|Part of||Practical Action Technical Briefs|
|Published by||Fatima Hashmi|
|License||CC BY-SA 4.0|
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|Cite as Fatima Hashmi (2021). "Drying of chillies (Practical Action Brief)". Appropedia. Retrieved 2021-10-16.|
DRYING OF CHILLIES[edit | edit source]
Harvesting[edit | edit source]
By definition 'processing' does not involve harvesting. However, one cannot produce a good quality product from badly harvested materials. Correct harvesting techniques could be said to be the most important factor in the production of a high quality final product.
For processing, chillies should not be picked until it starts going red.
Cleaning[edit | edit source]
The crop should be cleaned before processing. The first stage is to remove dust and dirt using a winnowing basket. This can be made locally from bamboo, palm or other leaves. Someone used to this work can remove the dust, dirt and stones quickly and efficiently (eg they could clean 100kg of chillies in an eight hour day). Small machines are available for cleaning but they are rarely cost-effective.
After winnowing the crop needs to be washed in water, all that is needed are two or three 15 litre buckets. For larger quantities a 1m³ sink/basin with a plughole needs to be constructed. This can be made out of concrete. However, the water must be changed regularly to prevent recontamination by dirty water. Only potable water should be used.
Drying[edit | edit source]
This is by far the most important section in the process. The inability to adequately dry the produce will, at the very least slow down the whole process and possibly lead to mould growth or discolouration. Any produce with even a trace of mould cannot be used for processing. The sale value of mouldy chilli can be less than 50% the normal value. In extreme cases the whole crop can be lost.
Drying during the dry season[edit | edit source]
During the dry season, sun drying is usually adequate to dry the produce. The simplest and cheapest method is to lay the produce on mats in the sun. However, there are problems associated with this method. Dust and dirt are blown onto the crop and unexpected rain storms can re-wet the crop.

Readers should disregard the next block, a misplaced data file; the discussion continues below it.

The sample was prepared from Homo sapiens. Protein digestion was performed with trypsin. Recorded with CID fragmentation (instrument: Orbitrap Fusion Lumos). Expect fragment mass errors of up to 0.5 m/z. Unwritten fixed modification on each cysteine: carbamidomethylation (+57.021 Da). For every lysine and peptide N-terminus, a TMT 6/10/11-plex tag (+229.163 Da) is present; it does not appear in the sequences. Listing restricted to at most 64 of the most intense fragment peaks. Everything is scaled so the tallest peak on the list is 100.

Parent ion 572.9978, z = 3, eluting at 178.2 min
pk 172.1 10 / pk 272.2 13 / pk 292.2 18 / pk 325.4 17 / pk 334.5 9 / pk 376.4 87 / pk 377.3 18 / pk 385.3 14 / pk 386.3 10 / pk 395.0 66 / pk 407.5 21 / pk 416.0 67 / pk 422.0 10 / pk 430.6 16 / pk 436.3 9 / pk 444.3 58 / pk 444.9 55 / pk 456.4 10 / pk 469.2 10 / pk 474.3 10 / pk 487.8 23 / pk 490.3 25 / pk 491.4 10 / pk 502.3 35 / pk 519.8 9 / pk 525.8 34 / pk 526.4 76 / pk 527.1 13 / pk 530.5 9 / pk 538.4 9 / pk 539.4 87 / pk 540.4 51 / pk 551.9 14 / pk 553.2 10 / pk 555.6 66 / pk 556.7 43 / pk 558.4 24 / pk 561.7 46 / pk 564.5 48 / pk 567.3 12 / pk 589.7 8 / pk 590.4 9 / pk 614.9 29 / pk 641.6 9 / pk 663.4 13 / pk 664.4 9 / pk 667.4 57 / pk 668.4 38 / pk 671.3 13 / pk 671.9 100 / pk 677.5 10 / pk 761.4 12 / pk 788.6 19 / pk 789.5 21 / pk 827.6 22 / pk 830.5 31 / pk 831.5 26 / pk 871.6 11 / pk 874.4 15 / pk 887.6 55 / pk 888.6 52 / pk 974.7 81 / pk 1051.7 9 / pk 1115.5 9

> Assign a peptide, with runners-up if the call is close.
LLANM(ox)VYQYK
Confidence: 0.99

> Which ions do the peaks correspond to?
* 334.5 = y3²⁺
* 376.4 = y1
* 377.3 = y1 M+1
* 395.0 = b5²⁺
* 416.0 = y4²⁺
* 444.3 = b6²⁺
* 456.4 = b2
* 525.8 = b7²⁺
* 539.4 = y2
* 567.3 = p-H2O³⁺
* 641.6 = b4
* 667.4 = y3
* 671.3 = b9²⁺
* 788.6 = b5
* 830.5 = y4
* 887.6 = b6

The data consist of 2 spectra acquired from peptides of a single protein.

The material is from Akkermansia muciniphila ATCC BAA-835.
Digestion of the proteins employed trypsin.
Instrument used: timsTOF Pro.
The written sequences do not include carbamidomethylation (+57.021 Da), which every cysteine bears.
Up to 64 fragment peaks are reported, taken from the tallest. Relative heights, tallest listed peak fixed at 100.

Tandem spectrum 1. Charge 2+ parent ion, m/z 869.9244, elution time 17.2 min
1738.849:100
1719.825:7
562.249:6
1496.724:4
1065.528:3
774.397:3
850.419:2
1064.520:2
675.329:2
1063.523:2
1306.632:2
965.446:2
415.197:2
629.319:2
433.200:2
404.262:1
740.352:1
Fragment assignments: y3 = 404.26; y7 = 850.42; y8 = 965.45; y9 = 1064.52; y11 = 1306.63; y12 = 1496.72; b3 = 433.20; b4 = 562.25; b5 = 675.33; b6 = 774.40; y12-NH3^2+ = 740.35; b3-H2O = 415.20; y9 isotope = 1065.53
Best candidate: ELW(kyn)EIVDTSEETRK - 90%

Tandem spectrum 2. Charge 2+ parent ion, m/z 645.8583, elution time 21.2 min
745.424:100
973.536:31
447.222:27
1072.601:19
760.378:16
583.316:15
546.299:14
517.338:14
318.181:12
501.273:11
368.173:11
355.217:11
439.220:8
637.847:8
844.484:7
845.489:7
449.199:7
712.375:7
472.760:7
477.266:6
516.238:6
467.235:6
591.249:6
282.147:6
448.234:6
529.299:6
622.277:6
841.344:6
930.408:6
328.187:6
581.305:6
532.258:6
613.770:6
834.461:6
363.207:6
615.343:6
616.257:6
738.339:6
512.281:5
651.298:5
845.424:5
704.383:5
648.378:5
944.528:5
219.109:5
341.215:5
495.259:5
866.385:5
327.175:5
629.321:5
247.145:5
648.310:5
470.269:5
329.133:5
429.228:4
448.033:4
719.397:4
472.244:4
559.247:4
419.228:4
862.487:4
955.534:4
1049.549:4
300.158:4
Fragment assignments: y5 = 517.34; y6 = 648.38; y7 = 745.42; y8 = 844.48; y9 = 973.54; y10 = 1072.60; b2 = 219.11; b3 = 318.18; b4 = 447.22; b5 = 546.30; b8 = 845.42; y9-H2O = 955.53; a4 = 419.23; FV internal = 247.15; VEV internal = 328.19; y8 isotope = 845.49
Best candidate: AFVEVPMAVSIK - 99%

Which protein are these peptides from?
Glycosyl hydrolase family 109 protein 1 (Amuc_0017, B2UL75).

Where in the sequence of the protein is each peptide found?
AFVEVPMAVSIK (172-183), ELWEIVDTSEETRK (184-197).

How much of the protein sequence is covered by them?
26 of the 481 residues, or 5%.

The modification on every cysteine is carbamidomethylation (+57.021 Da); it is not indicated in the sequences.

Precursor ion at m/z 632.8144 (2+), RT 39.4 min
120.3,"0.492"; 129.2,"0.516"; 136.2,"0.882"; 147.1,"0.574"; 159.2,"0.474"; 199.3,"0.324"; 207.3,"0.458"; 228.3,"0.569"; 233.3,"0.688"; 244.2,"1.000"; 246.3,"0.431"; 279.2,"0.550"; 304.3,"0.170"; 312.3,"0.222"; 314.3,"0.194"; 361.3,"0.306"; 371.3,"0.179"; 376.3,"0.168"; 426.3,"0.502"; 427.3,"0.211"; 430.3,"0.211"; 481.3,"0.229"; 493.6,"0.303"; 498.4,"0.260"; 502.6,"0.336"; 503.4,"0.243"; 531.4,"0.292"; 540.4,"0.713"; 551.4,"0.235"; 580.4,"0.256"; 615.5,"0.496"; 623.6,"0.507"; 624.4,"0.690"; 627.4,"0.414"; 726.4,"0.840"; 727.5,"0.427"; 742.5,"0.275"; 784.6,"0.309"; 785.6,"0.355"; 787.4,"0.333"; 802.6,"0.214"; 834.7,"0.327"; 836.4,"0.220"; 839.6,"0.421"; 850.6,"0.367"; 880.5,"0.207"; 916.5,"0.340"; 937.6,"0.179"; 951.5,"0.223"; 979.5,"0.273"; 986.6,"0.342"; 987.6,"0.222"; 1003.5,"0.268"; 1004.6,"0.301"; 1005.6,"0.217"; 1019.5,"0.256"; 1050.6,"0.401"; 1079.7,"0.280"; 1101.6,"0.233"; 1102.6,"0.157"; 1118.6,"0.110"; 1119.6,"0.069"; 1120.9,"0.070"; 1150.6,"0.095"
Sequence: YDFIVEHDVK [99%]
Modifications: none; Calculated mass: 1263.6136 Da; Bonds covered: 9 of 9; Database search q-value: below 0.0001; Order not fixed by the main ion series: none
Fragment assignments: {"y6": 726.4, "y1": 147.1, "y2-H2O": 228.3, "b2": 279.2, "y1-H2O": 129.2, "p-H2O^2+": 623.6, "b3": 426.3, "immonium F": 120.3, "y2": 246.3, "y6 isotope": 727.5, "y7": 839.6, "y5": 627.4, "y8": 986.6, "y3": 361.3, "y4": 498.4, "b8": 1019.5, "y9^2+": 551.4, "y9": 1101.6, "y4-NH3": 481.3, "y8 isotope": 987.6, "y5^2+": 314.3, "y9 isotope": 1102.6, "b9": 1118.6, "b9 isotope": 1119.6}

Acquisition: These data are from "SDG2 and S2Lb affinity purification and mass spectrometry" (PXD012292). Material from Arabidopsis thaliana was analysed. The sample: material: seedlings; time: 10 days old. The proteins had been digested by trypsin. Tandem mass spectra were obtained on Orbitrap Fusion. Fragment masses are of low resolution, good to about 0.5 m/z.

A solar dryer avoids these problems. The simplest type is the cabinet solar dryer, see Figure 1, which can be constructed out of locally available materials (eg bamboo, coir fibre or nylon weave).
For larger units (over 30kg/day an 'Exell Solar Dryer' could be used, see Figure 2. However, the construction costs are greater and a full financial evaluation should therefore be made to ensure that a higher income from better quality spices can justify the additional expense.
Drying during the wet season[edit | edit source]
During the wet season or times of high humidity, which often coincides with the harvest of the spices, a solar dryer or sun drying can not be used effectively.
An artificial dryer, which uses a cheap energy source is necessary. This may be a wood or husk burning dryer or a combined wood burning and solar dryer. Figures 3-6 show a combined wood burning and solar drier which is based on the McDowell Dryer and has been used in Sri Lanka.
Over drying[edit | edit source]
Care needs to be taken to prevent over drying of the crops. A drier operator will soon learn how to assess the moisture content of the crops by hand. The final moisture content should be 10% wet basis.
Grading[edit | edit source]
In some cases the crop needs to be graded, eg high quality packaged products. Chillie is graded by colour and size this is done by hand. The brighter the colour red the better.
Grinding[edit | edit source]
Grinding may also add value but must be done carefully as there are difficulties. A whole, intact product can be easily assessed for quality whereas a ground product is more difficult. There is a market resistance to ground produce due to fear of adulteration. This can only be overcome by producing a consistently high quality product and gaining the confidence of customers. There are basically two types of grinders - manual grinders and mechanical grinders. A grinding mill has to be placed in a separate and well-ventilated room because of dust.